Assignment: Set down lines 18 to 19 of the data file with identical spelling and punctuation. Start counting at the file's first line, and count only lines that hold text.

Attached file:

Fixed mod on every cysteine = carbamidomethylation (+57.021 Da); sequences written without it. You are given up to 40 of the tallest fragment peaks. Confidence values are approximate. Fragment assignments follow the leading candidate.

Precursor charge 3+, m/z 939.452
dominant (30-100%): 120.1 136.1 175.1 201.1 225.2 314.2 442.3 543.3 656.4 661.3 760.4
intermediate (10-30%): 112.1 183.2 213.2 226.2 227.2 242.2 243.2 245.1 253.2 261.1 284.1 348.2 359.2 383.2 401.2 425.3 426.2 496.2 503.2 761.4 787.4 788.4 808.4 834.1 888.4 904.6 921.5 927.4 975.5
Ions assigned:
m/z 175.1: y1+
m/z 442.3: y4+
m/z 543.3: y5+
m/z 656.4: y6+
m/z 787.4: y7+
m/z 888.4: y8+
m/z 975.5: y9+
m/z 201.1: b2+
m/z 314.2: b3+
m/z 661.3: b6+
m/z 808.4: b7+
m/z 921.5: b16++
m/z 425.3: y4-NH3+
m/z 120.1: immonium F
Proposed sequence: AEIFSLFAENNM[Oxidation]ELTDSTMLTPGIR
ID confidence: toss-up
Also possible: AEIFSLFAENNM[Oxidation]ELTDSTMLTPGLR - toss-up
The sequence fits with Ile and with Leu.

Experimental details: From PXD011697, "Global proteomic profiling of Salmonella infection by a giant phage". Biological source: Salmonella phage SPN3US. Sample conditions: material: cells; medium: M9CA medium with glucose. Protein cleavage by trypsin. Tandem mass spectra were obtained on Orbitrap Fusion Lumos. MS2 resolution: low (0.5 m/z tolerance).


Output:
m/z 425.3: y4-NH3+
m/z 120.1: immonium F